Never one to be unprepared, IMG_20140601_162116the night before my Beginner’s Screen Printing Class in Dalston’s Print Club, I squinted down a list I wish I’d taken the time to read before. Among instructions on meeting times and protective clothing, was also a very clear and daunting line that read:

Your image artwork must be A4 black and white, please bring it along on a USB saved as a .JPEG/.PDF/.PSD file format.


Now this is by no way to excuse my part-lifted-but-also-poorly-edited-in-Paint internet image. It’s purely highlighting that the expectations of me for a BEGINNER’S screen printing workshop were a little high. In fact, after hearing over and over again that the perfecting the design was the most important part, you’d think they could touch upon it during the class itself. Anyway, fair’s fair – it was there all along and after a flurry of googling I got my image, saved it in black and white and most IMG_20140601_140533likely square, and went to bed.

The collection of people on the day were a variety of local hipsters, artists, hobbyists and few actually serious about screen printing. Most seem to have made it to the ‘bring your own artwork’ line and some were jolly good.

We first were schooled in the various meshes and options when it comes to screen printing – different materials stretched over a frame (wooden or metal) to provide different effects with the most known ‘silk’ having the best effect with keeping prints accurate due to its close knit. That said, no one actually uses silk anymore but its similar and hardier cousin, polyester. To understand a bit more about the screen printing process in detail – have a look here on how stuff works.IMG_20140601_111528

Once we’d covered the theory, we were shown on the big screen how to use Photoshop to prepare the images prior to printing. The most important thing to get your head around, is the final design you want to transfer onto your screen must be a negative transfer. So essentially you slop on some emulsion over your image on your screen, treat it in a kiln and let it dry off. Any hole in the image will allow paint through so once it’s transferred it’s important to doctor with marker pens and tape to be sure.IMG_20140601_113335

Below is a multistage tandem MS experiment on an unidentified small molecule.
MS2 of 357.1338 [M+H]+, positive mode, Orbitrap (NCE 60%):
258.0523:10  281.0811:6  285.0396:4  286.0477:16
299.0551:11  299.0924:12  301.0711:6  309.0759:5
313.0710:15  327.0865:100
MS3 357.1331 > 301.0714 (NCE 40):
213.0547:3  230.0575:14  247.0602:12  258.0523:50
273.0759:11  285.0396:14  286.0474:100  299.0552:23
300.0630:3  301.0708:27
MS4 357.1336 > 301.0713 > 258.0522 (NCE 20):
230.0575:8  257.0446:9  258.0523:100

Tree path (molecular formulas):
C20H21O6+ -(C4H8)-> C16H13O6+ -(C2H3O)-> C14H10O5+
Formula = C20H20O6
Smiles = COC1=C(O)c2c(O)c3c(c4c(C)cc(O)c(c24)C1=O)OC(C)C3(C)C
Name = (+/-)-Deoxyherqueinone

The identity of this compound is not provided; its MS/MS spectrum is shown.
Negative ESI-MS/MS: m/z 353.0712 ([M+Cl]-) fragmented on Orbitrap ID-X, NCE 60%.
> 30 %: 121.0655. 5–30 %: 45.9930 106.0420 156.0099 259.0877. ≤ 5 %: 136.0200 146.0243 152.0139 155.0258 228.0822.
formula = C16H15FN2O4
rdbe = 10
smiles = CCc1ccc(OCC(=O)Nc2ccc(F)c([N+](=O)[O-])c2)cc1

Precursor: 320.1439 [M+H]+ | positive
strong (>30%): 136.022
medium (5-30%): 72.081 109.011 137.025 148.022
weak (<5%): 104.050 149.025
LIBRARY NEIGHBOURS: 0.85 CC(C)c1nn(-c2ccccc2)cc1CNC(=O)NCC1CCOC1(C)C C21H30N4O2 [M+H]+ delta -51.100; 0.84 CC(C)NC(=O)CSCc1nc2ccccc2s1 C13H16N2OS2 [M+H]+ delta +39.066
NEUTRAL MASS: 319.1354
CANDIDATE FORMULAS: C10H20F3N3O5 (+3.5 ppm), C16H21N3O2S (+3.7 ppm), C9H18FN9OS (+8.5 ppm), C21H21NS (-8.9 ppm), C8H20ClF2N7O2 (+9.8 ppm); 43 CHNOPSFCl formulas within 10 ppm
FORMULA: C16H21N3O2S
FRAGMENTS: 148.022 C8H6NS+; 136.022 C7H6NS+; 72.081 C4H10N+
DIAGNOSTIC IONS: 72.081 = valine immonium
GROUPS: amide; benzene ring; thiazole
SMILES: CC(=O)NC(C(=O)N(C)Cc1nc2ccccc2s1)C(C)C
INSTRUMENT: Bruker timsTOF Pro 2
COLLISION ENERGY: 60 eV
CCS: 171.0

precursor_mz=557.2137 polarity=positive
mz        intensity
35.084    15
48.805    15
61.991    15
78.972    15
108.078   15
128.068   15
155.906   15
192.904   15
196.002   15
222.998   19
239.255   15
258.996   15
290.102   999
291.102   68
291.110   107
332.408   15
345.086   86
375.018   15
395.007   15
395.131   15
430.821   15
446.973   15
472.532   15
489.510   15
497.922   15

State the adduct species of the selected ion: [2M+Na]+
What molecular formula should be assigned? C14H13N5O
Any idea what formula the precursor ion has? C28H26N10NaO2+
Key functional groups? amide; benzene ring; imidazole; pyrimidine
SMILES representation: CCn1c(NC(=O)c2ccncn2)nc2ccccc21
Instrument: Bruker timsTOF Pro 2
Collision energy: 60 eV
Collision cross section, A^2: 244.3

Once that’s dry, you’re ready to do some printing. This is done in big printing machines whereby you add a very healthy dose of paint to your screen with the intended paper to print below, held firmly with tape as you’ll be going over a few times and don’t want it to shift. Use a squeegee ‘loaded up’ with paint, you press down a lot harder than you imagine, scraping the paint down over your surface and bring it back before lifting to check.

Think of pancakes when expecting the first few and accordingly add more oil or lower the heat under the pan, same same. And just like that you’ve got a practically inexhaustible template to print millions of your T-shirts or canvas bags.

It was a fun skill to master, but I IMG_20140601_152809realised early on that the real work goes into perfecting the design long before you enter the studio. My advice to you is to be sure of your design skills if you want to thrive in the art of printing. Otherwise if you’ve got an idea but need someone else to do the dirty work, there’s always threadless.

Print Club is the best known London printing club I could find, and while membership is a hefty £100/month (after you’ve completed a £50 beginner’s class), you do have free reign when you’re there to print a T-shirt army, so potentially worth it for budding T-shirt entrepreneurs. The beginner’s class is generally print to paper, but if you’re smart sneaky like me, bring along a T-shirt or two.

Other options around London (untested):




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